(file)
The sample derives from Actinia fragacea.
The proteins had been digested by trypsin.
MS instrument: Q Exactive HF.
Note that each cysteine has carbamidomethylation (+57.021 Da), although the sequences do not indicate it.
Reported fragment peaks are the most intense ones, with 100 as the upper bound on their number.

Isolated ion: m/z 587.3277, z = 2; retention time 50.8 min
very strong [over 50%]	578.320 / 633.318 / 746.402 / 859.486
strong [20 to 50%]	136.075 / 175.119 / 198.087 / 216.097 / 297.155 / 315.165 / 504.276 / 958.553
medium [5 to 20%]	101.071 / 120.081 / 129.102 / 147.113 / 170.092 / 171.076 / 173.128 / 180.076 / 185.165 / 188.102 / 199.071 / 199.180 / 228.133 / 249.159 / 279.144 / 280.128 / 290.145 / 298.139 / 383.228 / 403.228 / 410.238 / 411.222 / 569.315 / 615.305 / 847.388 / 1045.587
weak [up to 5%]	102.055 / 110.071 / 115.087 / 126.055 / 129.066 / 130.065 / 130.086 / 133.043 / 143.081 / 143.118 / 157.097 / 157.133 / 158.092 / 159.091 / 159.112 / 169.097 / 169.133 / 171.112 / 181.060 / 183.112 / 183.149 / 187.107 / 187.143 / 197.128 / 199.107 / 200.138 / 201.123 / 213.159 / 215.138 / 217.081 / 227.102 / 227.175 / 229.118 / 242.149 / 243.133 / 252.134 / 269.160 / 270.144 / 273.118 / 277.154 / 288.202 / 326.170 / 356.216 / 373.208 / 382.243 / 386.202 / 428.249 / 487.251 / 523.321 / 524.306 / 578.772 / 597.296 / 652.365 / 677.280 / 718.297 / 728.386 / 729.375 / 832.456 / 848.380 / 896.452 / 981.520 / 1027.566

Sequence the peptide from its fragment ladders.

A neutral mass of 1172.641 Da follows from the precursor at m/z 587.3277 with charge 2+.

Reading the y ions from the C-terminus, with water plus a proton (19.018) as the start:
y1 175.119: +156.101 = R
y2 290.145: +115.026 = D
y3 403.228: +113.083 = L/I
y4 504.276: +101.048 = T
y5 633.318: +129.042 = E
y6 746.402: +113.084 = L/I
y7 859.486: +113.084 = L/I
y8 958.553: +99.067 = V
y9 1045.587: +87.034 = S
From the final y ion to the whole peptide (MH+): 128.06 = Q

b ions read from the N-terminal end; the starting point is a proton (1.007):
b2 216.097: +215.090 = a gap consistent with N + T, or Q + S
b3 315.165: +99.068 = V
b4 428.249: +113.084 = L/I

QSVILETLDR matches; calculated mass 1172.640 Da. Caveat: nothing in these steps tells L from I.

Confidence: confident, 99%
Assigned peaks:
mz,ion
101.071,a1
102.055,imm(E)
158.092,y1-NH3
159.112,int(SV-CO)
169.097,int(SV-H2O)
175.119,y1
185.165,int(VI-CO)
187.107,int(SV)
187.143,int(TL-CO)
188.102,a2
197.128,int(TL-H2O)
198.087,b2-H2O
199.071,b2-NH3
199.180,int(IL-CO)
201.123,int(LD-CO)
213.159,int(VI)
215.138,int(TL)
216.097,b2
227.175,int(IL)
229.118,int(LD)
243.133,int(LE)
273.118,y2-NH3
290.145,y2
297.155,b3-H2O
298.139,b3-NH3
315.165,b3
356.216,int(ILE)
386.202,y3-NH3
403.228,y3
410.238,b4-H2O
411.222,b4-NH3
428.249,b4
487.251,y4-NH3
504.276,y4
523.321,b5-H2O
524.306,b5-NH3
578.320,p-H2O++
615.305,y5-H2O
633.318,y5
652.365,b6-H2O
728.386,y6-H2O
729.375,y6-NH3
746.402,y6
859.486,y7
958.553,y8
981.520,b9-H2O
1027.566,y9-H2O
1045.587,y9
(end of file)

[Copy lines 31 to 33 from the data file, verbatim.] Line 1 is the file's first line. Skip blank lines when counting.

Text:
mz,ion
101.071,a1
102.055,imm(E)